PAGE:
The quote from Jefferson is one that I like to throw out when people become focused on their current run of bad luck … or when they attribute someone else’s success to luck.
A number of years ago I read an article about a study called “The Luck Project” which was trying to understand, scientifically, why some people seem to have a lot of luck.
The study concludes that there are four principles that can be applied in order to improve your chances of success … those identified as the “lucky ones” in the study used these principles.
1. Maximise your “chance opportunities” … very simply find lots of ways to be in a position that could lead to success. Some examples given include (a) getting out and meeting lots of people, (b) don’t follow the same routines all the time and (c) dress for success to get noticed.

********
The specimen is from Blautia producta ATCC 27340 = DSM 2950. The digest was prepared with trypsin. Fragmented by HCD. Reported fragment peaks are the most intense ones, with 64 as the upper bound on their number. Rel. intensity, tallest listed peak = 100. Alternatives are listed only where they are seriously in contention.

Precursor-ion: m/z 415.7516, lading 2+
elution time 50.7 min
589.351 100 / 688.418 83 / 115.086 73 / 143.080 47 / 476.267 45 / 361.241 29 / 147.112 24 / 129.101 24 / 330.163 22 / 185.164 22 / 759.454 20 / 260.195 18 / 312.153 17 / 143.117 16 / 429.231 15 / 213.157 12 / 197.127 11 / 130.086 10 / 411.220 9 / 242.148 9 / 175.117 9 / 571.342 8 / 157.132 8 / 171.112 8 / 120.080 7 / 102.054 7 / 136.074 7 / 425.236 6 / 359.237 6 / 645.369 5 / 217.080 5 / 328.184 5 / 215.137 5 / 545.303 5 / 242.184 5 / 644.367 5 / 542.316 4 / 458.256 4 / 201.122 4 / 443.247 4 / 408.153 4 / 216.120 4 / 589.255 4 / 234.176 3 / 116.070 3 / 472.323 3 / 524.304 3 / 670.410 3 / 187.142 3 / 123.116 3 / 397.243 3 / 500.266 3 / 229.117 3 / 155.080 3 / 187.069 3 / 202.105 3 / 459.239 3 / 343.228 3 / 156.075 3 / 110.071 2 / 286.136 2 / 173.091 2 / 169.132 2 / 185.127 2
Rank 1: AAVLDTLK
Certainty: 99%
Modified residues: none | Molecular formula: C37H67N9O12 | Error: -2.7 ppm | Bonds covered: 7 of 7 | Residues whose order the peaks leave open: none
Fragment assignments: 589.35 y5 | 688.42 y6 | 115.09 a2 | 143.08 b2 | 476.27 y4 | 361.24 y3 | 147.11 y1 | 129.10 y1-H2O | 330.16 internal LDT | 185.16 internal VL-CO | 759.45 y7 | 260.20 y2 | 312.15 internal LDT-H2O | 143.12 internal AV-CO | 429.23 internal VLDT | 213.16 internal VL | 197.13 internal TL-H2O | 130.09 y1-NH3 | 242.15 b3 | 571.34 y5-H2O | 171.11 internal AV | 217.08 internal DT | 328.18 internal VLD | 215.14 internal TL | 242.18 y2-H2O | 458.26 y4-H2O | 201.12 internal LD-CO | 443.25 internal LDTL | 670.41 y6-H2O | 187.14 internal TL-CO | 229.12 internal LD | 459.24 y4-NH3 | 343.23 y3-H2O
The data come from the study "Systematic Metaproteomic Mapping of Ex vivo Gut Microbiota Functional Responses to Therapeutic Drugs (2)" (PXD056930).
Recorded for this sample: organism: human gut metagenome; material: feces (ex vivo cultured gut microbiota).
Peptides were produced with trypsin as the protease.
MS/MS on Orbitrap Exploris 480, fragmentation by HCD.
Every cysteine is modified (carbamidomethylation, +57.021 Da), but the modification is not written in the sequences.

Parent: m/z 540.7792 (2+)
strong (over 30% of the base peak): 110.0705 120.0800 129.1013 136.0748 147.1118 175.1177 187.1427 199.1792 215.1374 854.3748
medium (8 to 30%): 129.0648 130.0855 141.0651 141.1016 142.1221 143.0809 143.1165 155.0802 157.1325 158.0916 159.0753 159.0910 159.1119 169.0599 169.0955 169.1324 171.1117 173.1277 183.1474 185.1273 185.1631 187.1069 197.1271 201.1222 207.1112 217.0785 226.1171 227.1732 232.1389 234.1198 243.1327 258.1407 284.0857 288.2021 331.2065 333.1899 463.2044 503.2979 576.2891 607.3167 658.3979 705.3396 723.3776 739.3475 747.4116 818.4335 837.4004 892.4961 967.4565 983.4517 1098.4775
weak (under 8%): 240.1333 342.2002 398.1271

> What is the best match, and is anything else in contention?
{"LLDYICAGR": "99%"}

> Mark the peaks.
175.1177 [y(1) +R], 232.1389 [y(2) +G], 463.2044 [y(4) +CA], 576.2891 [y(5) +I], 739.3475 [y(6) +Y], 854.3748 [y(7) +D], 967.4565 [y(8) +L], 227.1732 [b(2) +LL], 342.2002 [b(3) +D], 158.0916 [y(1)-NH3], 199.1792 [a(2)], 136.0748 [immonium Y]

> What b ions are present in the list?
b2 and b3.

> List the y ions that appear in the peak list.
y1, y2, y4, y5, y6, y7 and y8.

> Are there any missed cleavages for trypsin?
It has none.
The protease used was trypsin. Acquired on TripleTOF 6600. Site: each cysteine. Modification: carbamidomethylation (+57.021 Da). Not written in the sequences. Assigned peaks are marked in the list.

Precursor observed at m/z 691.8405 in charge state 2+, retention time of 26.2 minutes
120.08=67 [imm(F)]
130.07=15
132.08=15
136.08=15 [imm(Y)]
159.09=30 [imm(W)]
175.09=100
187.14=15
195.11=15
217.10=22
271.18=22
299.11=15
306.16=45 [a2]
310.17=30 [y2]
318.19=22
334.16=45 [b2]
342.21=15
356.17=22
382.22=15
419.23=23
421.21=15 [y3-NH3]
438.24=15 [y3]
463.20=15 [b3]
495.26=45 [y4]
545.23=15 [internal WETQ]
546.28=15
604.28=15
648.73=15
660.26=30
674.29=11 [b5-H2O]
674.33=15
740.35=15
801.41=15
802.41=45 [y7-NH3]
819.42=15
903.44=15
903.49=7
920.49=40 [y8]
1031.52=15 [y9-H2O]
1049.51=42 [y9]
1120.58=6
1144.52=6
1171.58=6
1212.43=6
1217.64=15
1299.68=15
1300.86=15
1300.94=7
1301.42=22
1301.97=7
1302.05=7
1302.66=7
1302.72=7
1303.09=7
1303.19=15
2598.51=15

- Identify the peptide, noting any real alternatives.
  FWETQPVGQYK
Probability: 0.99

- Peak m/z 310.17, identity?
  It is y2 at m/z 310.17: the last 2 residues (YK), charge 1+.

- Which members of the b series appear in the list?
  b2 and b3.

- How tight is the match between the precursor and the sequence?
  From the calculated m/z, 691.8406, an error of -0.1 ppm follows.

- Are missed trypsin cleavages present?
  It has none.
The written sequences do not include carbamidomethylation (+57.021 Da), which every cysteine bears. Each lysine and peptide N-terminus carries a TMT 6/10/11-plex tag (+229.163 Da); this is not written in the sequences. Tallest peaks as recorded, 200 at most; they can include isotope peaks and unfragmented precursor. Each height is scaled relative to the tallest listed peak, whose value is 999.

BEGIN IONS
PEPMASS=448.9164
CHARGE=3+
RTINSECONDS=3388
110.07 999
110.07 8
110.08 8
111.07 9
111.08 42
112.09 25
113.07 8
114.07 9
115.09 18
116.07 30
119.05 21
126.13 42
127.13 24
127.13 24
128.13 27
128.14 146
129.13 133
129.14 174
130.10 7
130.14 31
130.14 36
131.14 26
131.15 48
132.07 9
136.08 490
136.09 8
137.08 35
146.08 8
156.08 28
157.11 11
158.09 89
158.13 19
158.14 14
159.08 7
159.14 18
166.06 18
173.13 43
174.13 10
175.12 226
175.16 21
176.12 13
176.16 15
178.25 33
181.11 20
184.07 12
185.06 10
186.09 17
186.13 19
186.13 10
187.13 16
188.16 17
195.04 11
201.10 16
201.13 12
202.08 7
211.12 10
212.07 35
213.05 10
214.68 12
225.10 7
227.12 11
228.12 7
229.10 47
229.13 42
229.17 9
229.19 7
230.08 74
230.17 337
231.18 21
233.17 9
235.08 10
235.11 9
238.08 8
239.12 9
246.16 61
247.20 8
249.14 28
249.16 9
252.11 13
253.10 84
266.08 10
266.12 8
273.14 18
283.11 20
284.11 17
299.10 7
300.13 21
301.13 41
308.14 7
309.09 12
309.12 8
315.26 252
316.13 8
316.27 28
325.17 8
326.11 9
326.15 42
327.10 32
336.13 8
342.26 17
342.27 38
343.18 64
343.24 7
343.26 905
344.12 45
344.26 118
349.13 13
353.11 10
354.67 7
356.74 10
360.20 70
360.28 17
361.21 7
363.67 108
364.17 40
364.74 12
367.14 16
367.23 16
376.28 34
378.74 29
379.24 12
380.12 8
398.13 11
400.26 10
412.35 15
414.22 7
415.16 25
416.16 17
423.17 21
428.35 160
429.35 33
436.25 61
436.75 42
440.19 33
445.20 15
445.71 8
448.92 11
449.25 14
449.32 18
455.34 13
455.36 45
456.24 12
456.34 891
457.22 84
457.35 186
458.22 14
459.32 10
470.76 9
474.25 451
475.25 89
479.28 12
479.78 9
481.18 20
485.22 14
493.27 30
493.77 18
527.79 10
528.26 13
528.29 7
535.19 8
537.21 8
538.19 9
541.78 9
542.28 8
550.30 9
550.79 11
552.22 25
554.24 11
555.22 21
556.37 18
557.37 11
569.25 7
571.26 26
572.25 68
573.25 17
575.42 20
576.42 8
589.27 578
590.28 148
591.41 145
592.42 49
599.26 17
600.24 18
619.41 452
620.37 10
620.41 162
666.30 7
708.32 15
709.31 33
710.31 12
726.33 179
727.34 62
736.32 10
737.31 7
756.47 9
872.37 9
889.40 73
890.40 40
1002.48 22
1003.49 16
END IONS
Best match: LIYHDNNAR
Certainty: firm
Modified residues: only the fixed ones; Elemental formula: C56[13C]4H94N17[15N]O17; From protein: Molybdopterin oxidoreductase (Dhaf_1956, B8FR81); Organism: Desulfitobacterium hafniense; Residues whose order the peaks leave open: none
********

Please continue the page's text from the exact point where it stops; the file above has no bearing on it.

2. Listen to Hunches … ideas include (a) build, use and trust your intuition, (b) write down all your ideas and (c) give yourself “thinking time”.
3. Expect good things to happen … (a) read inspirational material, (b) write down everything lucky that happens to you, (c) Have dedicated time to focus on “worries”, and don’t worry the rest of the time.
4. Turn Bad Luck into Good … (a) Learn from your mistakes, (b) Don’t get “down” when bad things happen, take charge and move on, and (c) Be thankful for all the good things in your life, putting the other things into perspective.
The article is worth a read … I like the concepts and I can certainly buy into another saying I have heard, but it is not attributed to anyone particularly. “You may have good luck or you may have bad luck: but remember, you make your own luck.”